‘Such as they were, with their greatness and their weaknesses, their ideal of order and their cruelty, their obsession with the mystery of blood and death, their sensitivity to the beauty of flowers, birds and gems, their strength of religious feeling - strong to the point of suicide - their excellent practical organisation of the state, their attachment to their land and their maize, which still did not keep their eyes from turning continually to the stars - with all this, these ancient Mexicans were civilised men. Their culture, so suddenly destroyed, is one of those that humanity can be proud of having created. In the hearts and minds of those who believe that our common inheritance is made up of all the values that our species has conceived in all times and in all places, it must take its place among our precious treasures - precious because they are so rare. At long intervals, in the immensity of the world’s life and in the midst of its vast indifference, men joined together in a community bring something into existence that is greater than themselves - a civilisation. These are the creators of cultures; and the Indians of Anahuac [the Aztecs], at the foot of their volcanoes, on the shores of their lake, may be counted among them’ Jacques Soustelle (‘Daily Life of the Aztecs’)

‘Aztec Thought and Culture’
‘Aztec Thought and Culture’

‘”Nothing caused me so much admiration and seems to me more worthy of praise and remembering than the care and discipline with which the Mexicans raised their children. In effect, it would be quite difficult to find a nation which in its times of paganism gave more attention to this element of highest importance to the state”’ Father José de Acosta quoted by Franciso Xavier Clavijero (Historia Antigua de México, 4 vols.) in ‘Aztec Thought and Culture’ by Miguel León-Portilla

‘Turquoise Mosaics from Mexico’
‘Turquoise Mosaics from Mexico’

‘I also saw the things that were brought to the King from the new land of gold: a sun entirely of gold, a whole fathom wide, and a moon entirely of silver, of equal size, likewise two rooms of rare accoutrements, of all manner of their weapons, armour, bows and arrows, wonderful arms, strange garments, bed hangings and all manner of wonderful things for many uses, all much fairer to behold than any marvel. These things are all so precious that they are valued at one hundred thousand guilders. And in all the days of my life I have seen nothing that has so rejoiced my heart as these things. For I saw among them strange and exquisitely worked objects and marvelled at the subtle genius of the men in distant lands. The things I saw there I have no words to express.’ Albrecht Dürer, world famous artist, Brussels 1521 (quoted in ‘Turquoise Mosaics from Mexico’ by Elizabeth Carmichael)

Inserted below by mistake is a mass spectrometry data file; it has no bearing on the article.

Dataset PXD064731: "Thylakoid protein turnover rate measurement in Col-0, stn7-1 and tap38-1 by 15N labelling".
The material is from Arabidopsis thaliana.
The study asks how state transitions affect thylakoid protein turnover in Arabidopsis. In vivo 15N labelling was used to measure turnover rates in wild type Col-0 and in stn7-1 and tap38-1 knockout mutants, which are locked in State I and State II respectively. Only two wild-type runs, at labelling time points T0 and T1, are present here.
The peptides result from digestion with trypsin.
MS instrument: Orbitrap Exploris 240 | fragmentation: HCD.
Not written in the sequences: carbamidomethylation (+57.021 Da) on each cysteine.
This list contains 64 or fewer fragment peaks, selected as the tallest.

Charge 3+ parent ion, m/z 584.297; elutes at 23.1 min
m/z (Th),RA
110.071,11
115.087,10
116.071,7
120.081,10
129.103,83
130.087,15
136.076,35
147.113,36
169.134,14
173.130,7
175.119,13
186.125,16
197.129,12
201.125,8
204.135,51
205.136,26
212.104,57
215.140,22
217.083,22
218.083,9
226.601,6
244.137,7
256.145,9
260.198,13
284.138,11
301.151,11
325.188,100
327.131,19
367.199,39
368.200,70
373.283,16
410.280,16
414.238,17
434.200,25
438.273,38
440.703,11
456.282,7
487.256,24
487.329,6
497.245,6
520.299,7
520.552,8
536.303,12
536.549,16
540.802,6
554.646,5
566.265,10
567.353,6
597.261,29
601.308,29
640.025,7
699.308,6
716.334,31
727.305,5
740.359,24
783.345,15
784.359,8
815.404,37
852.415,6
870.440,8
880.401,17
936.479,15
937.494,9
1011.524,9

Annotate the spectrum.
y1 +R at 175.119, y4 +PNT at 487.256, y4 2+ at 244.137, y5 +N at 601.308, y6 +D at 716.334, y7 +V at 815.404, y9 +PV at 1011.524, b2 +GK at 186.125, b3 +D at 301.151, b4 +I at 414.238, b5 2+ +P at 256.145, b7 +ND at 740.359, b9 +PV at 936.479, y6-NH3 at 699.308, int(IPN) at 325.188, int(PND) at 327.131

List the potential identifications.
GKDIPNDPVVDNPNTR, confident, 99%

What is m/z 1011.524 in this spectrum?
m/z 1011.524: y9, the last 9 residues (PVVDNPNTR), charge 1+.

‘Trans-Pacific Echoes...’
‘Trans-Pacific Echoes...’

‘To put it in a nutshell, the Central and South American high cultures of antiquity were entirely worthy of comparison with what the Old World had achieved by the time of the Han, the Gupta, and the Hellenistic age. The fact is that the Amerindian high cultures were a human modality of their own, and those Spaniards who came among them first would have had the sensation, if they had ever heard of such literature, of treading in a world of imaginative science fiction. But it was real, and the Amerindian achievements deserve all our sympathy and praise.’ Joseph Needham and Gwei-Djen Lu ‘Trans-Pacific Echoes & Resonances: Listening Once Again’

‘Dances of Anahuac’
‘Dances of Anahuac’

‘Clearly, it is difficult for us to come to a true understanding of what human sacrifice meant to the sixteenth century Aztec; but it may be observed that every culture possesses its own idea of what is and what is not cruel. At the height of their career the Romans shed more blood in their circuses and for their amusement than ever the Aztecs did before their idols. The Spaniards so sincerely moved by the cruelty of the native priests, nevertheless massacred, burnt, mutilated and tortured with a perfectly clear conscience. We, who shudder at the tales of the bloody rites of ancient Mexico, have seen with our own eyes and in our days civilized nations proceed systematically to the extermination of millions of human beings and to the perfection of weapons capable of annihilating in one second a hundred [times] more victims than the Aztecs ever sacrificed.’ Jacques Soustelle quoted by Gertrude Kurath and Samuel Martí (‘Dances of Anáhuac’)